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Mesoscale Cirrus Cloud Modeling and Comparisons against Experimental Data Collected on 17 April 1994 during the EUCREX Campaign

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  • 1 Laboratoire de Météorologie Physique, Université Blaise Pascal, Aubiere, France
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Abstract

The influence of two initialization schemes implemented for cirrus cloud simulation with a mesoscale model (RAMS) when run at two distinct horizontal resolutions (40 and 13.5 km) is investigated. The first method combines both first guess and analyzed data issued from the European Centre for Medium-Range Weather Forecasts (ECMWF). Indeed, the former provides a good estimation of the amplitude of relative humidity, but the field is phase shifted while the latter gives a correct phase but a bad amplitude (because of the difficulty of measuring relative humidity at pressure levels lower than 400 mb). The second scheme uses information at three scale levels: ECMWF three-dimensional fields, an atmospheric vertical profile, and a cloud cover mask derived from a National Oceanic and Atmospheric Administration Advanced Very High Resolution Radiometer satellite image. An interpolation algorithm that conserves the power spectrum slopes is used. Finally, several comparisons between the model outputs and observational data collected during the European Cloud and Radiation Experiment campaign are made. At a horizontal scale of 13.5 km, the authors’ new assimilation procedure allows a much better characterization of the whole three-dimensional cloud field (i.e., both horizontally and vertically) in terms of optical thickness and ice water content distributions, whereas the simulations are not improved at a larger horizontal scale (40 km).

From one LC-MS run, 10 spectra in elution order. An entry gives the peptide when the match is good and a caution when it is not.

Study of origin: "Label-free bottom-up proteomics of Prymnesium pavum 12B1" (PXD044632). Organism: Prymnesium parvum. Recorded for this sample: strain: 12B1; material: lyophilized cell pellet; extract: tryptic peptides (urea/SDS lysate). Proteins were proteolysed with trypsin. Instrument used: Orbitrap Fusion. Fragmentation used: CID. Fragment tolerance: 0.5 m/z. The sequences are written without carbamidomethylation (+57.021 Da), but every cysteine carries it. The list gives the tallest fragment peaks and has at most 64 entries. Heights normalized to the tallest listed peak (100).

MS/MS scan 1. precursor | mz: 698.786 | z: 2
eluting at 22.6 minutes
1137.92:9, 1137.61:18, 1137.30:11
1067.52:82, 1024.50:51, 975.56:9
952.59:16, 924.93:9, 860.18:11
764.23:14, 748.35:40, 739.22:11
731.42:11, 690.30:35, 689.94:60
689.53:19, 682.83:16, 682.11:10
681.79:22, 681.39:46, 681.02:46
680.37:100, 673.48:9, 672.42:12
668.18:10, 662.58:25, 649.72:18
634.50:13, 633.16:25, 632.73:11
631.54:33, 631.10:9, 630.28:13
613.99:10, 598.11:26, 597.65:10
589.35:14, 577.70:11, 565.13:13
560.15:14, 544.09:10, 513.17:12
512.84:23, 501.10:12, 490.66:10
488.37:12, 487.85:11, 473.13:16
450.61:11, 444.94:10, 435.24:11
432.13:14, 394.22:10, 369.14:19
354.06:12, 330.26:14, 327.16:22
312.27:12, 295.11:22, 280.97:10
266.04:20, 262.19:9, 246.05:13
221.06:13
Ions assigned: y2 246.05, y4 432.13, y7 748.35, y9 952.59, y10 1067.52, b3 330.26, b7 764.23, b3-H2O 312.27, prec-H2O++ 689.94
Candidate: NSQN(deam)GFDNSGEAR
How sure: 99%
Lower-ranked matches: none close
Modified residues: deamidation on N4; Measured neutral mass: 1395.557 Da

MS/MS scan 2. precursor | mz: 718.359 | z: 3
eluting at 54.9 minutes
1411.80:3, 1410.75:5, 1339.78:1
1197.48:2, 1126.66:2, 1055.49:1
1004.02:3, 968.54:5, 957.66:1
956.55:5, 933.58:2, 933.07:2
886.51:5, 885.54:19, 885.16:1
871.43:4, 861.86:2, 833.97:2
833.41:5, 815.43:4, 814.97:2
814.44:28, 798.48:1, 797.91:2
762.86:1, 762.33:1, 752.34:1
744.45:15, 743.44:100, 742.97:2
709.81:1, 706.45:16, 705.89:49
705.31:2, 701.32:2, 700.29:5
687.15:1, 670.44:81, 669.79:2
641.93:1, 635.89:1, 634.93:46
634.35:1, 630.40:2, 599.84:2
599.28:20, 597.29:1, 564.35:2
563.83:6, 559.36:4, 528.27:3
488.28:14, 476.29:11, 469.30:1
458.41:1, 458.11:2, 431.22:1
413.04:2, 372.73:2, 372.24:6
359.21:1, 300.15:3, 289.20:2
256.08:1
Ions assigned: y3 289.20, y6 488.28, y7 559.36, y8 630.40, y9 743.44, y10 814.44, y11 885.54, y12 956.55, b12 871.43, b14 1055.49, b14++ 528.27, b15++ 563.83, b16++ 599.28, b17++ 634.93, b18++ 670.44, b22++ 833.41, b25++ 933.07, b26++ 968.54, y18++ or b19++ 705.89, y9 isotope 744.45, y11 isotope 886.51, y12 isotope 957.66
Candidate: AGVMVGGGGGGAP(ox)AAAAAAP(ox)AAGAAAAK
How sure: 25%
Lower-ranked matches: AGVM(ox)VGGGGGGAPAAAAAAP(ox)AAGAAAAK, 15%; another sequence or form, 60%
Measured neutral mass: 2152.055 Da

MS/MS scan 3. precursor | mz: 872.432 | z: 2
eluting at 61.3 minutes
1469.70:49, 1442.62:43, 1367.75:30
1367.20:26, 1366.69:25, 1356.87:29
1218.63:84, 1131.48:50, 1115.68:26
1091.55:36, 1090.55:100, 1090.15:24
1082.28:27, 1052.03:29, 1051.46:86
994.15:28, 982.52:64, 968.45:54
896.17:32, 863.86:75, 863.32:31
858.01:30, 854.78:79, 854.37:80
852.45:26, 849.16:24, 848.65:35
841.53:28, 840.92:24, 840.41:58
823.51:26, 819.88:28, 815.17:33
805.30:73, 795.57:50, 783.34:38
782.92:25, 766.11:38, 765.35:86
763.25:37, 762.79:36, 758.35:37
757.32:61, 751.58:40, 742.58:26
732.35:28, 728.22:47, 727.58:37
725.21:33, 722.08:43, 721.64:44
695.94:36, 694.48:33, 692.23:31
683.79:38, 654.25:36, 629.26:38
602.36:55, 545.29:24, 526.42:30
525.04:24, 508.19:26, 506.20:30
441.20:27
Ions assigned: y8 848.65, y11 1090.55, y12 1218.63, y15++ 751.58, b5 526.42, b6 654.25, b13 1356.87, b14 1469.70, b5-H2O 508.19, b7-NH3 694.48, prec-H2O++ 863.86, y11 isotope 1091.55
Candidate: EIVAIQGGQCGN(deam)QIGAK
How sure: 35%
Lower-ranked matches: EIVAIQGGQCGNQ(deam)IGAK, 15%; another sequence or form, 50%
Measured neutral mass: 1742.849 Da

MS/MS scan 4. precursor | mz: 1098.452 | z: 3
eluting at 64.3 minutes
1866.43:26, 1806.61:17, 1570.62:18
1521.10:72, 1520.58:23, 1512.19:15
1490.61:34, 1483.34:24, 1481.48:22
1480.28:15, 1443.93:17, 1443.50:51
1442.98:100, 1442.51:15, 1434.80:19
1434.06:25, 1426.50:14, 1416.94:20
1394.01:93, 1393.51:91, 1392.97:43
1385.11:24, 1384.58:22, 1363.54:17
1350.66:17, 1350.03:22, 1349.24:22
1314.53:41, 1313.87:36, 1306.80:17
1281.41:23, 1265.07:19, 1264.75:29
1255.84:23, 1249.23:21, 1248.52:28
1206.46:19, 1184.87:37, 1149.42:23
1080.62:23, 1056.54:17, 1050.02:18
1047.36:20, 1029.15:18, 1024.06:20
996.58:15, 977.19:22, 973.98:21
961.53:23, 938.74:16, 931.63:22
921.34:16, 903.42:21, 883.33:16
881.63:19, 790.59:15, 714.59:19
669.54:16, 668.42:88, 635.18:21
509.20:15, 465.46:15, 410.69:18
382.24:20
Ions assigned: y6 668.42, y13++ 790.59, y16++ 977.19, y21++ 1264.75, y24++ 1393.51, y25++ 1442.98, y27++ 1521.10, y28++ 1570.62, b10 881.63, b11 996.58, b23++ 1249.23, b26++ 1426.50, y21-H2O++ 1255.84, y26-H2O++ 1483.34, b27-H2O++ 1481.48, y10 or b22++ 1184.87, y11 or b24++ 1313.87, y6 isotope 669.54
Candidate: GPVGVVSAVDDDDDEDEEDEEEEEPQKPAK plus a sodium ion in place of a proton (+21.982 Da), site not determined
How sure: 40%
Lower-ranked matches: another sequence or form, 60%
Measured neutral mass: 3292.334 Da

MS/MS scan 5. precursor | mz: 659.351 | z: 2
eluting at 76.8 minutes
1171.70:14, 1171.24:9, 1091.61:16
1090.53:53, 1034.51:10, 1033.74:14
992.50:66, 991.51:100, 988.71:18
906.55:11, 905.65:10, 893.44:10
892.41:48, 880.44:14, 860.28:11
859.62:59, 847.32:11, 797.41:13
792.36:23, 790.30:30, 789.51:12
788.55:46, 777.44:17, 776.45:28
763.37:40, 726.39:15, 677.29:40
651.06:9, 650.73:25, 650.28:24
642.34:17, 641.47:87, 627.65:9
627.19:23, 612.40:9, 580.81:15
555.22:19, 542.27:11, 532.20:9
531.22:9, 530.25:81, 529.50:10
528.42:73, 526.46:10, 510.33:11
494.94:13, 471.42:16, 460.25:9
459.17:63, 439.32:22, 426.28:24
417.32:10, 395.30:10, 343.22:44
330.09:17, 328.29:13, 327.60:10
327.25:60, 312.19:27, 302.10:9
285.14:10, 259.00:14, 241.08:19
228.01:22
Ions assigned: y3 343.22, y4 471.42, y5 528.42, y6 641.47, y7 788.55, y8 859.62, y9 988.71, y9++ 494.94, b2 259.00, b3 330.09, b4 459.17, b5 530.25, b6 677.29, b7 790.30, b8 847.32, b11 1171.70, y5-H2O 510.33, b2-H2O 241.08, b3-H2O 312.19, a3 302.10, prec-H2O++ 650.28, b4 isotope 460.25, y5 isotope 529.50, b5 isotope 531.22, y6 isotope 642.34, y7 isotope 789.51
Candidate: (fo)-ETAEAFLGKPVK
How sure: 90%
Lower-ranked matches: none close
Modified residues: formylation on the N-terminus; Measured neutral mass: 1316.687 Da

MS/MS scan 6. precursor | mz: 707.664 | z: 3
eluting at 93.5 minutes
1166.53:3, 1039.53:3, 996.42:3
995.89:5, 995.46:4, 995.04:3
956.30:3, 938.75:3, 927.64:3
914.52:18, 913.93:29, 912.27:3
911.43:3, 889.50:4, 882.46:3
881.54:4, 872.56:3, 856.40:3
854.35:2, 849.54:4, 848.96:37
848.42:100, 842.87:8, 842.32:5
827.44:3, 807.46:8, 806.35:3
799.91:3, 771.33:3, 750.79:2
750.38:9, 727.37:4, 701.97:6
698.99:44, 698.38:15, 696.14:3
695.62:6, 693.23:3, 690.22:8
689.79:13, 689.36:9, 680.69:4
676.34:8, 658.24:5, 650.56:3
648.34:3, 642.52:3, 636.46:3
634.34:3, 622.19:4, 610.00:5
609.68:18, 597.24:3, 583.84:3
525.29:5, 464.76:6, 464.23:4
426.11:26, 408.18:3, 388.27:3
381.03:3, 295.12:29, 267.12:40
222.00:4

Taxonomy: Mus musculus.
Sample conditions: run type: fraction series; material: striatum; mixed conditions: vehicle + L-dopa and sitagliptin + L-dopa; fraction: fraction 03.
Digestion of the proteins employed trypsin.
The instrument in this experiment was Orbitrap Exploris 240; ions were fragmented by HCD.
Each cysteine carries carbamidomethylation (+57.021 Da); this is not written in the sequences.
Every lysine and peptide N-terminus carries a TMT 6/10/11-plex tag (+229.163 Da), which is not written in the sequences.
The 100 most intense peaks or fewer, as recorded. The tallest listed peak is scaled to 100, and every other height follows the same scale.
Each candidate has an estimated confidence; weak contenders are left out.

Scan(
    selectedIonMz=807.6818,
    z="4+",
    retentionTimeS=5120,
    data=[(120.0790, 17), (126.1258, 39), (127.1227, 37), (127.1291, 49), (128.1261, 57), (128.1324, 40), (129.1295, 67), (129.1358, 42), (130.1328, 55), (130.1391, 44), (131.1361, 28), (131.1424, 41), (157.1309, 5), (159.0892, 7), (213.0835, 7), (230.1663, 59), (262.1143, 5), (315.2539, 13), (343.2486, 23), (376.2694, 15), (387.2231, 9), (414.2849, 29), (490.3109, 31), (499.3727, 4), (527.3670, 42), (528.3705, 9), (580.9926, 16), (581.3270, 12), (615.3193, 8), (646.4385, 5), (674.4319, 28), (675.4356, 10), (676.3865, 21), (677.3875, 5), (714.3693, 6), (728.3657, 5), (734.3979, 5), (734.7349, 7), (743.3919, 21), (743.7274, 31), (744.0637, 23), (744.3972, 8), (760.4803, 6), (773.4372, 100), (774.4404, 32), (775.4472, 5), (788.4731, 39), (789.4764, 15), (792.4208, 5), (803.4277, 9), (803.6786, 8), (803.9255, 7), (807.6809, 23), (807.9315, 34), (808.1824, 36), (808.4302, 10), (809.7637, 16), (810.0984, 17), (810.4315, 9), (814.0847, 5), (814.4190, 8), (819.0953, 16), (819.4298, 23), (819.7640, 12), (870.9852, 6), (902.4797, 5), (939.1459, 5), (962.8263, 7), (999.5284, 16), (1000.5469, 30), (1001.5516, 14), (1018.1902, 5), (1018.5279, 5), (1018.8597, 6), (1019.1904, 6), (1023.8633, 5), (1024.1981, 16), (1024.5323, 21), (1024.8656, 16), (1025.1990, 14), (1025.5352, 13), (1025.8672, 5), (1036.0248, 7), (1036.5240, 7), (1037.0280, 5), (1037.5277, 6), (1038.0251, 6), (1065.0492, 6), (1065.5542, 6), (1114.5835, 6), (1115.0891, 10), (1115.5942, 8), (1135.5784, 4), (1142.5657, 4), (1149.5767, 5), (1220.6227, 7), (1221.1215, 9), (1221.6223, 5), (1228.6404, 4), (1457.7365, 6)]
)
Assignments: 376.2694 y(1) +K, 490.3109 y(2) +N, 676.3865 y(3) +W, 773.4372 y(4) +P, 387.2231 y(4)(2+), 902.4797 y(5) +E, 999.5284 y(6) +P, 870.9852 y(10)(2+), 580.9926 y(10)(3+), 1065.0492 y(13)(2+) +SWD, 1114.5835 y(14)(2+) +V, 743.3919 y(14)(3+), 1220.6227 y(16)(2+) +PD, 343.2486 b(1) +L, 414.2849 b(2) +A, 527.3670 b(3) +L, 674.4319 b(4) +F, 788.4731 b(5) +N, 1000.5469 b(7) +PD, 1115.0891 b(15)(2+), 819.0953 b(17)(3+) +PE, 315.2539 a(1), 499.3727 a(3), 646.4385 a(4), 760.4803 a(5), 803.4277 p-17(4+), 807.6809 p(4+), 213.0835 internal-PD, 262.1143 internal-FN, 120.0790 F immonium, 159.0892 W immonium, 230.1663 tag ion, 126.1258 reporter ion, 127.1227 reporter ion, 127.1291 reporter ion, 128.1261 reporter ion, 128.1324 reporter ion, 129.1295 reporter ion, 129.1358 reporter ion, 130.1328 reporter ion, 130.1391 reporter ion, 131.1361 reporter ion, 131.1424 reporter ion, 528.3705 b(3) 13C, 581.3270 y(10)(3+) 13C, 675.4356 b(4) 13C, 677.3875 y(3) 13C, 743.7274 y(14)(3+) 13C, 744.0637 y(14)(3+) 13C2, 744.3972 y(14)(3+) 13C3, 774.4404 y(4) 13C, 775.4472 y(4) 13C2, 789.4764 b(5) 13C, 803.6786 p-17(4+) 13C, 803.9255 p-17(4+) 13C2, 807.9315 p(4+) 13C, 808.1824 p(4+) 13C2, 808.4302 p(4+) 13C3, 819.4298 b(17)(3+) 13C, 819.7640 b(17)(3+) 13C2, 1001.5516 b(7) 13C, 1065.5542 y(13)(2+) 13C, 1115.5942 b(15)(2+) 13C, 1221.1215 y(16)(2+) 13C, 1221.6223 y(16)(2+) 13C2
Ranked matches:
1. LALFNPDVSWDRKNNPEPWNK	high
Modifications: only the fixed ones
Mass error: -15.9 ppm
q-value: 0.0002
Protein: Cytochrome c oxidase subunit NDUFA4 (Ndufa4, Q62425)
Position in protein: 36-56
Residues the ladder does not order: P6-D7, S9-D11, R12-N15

* Current affiliation: CERFACS, Toulouse, France.

Corresponding author address: Dr. Anne Fouilloux, CERFACS, Equipe Modelisation du Climat et de Son Changement Global, 42 Avenue Gaspard Coriolis, 31057 Toulouse, Cedex, France.

Email: fouillou@cerfacs.fr

Abstract

The influence of two initialization schemes implemented for cirrus cloud simulation with a mesoscale model (RAMS) when run at two distinct horizontal resolutions (40 and 13.5 km) is investigated. The first method combines both first guess and analyzed data issued from the European Centre for Medium-Range Weather Forecasts (ECMWF). Indeed, the former provides a good estimation of the amplitude of relative humidity, but the field is phase shifted while the latter gives a correct phase but a bad amplitude (because of the difficulty of measuring relative humidity at pressure levels lower than 400 mb). The second scheme uses information at three scale levels: ECMWF three-dimensional fields, an atmospheric vertical profile, and a cloud cover mask derived from a National Oceanic and Atmospheric Administration Advanced Very High Resolution Radiometer satellite image. An interpolation algorithm that conserves the power spectrum slopes is used. Finally, several comparisons between the model outputs and observational data collected during the European Cloud and Radiation Experiment campaign are made. At a horizontal scale of 13.5 km, the authors’ new assimilation procedure allows a much better characterization of the whole three-dimensional cloud field (i.e., both horizontally and vertically) in terms of optical thickness and ice water content distributions, whereas the simulations are not improved at a larger horizontal scale (40 km).

* Current affiliation: CERFACS, Toulouse, France.

Corresponding author address: Dr. Anne Fouilloux, CERFACS, Equipe Modelisation du Climat et de Son Changement Global, 42 Avenue Gaspard Coriolis, 31057 Toulouse, Cedex, France.

Email: fouillou@cerfacs.fr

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